Anderson (2008) expected that exploratory research will vanish and that big data analytics will dominate as methodological approach in the future. In a way, he was right. The analysis of current publications in leading information behaviour publication venues showed that content analyses, especially of microblogging sites, gained terrain. But the analysis also showed that qualitative approaches still dominate information behaviour research. The reason for this development is that looking at big data is one way to analyse information behavior, but most of the topics of major interest – natural environments, special needs, personal information management – cannot be answered only with automatised big data analytics. They require exploratory data first. In addition, researchers have lately pointed to several issues with the use of social big data. In summary these are that trace data rarely take lurkers into account (Edelmann, 2013, Nielsen, 2006), that there are still unsolved ethical issues related to trace data (boyd and Marwick, 2011, Ess, 2002) and finally that there might be severe issues of data validity (Howison et al., 2011, Glasgow, 2013). All of these might make researchers hesitate to use big data analytics.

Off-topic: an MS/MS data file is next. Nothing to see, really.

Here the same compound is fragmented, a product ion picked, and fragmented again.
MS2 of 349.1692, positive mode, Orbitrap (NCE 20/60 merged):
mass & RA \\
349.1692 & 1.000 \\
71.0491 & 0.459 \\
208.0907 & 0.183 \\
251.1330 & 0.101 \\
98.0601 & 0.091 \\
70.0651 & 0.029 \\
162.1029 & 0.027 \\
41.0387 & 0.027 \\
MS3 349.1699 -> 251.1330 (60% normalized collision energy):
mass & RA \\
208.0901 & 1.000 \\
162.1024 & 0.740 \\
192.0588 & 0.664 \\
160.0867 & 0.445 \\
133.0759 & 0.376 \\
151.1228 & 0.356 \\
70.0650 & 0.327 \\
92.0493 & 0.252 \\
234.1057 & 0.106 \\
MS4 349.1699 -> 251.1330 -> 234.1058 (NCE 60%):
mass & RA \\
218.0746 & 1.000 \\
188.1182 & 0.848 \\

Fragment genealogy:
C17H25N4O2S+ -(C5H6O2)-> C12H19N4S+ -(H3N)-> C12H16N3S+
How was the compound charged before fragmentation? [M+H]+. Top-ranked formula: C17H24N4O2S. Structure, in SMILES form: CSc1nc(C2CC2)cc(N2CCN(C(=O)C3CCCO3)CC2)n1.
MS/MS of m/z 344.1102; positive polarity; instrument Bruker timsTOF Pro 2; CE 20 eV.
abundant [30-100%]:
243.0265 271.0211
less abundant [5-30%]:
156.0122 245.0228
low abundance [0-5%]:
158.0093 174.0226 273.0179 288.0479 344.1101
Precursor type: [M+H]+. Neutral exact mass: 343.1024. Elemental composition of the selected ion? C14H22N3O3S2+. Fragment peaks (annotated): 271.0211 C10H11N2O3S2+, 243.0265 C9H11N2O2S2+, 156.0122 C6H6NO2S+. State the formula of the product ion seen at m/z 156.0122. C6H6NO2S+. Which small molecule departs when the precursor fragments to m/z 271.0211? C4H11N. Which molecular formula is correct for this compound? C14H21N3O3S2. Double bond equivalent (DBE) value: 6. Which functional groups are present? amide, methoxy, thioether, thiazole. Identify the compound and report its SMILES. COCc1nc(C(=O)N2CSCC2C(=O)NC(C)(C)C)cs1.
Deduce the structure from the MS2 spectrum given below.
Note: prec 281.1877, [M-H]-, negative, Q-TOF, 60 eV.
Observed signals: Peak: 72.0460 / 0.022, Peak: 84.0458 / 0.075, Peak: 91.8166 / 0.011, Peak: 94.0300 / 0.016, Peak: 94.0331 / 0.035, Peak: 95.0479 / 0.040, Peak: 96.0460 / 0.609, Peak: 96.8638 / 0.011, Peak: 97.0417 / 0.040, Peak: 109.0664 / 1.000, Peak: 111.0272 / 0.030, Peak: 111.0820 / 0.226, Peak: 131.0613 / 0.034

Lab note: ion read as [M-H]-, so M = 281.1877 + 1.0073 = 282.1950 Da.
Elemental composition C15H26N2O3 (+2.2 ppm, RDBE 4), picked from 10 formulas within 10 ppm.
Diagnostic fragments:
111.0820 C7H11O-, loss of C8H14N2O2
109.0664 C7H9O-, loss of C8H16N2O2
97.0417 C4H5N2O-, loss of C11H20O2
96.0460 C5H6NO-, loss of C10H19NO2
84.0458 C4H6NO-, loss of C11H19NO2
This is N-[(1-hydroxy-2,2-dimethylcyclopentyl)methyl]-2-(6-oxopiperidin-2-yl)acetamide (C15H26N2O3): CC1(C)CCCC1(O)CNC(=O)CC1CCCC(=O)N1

The publication analysis showed that mixed-method approaches have increased with nearly half of all studies making use of at least two methods. The number of studies combing three or more methods is still small. Maybe the biggest trend was the increase in variety in methods, with not yet established-methods in information behaviour such as participatory designs becoming more important.

The analysis also showed that the old core topics of seeking, need and use still dominate information behaviour research. The trend observed by Vakkari that everyday life information behaviour was increasingly of interest continued with the rise of studies on information practices, sharing and personal information management. The deficiency Vakkari declared about context parameters has decreased with a growing number of studies taking place in user's natural environment or focusing on user's context. A new trend was the rising number of publications on people with special needs.